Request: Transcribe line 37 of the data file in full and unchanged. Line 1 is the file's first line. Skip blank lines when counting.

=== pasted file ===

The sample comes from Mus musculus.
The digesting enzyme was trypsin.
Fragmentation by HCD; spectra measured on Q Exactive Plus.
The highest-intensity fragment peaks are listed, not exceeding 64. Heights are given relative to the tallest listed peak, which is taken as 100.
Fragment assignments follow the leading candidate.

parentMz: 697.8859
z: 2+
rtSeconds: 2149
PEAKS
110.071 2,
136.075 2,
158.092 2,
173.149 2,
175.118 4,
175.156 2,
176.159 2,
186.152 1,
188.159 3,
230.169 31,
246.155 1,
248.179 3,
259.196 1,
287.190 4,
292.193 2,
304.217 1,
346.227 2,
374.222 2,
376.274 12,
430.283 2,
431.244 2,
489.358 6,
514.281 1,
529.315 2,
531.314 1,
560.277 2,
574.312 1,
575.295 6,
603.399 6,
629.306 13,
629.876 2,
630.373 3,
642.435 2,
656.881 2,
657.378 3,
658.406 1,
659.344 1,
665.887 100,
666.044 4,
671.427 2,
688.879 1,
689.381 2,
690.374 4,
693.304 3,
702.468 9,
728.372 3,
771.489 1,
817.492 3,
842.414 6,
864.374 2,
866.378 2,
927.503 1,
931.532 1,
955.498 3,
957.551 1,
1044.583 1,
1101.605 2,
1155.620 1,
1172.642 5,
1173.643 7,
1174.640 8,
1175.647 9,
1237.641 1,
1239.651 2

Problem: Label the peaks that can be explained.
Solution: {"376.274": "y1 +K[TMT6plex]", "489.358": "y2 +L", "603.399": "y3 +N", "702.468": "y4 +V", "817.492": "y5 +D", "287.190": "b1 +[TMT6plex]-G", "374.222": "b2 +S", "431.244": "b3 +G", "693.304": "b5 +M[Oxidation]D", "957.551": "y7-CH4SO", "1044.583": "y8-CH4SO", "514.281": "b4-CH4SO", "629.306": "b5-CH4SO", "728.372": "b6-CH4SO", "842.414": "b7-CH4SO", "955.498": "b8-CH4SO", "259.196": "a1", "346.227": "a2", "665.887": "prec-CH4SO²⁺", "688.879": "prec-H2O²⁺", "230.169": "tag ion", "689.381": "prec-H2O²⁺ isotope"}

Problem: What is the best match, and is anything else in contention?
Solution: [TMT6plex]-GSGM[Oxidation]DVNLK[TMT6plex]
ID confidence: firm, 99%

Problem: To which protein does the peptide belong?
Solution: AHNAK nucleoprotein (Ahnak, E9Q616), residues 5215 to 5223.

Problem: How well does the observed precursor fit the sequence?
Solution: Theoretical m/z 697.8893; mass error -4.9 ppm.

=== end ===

575.295 6,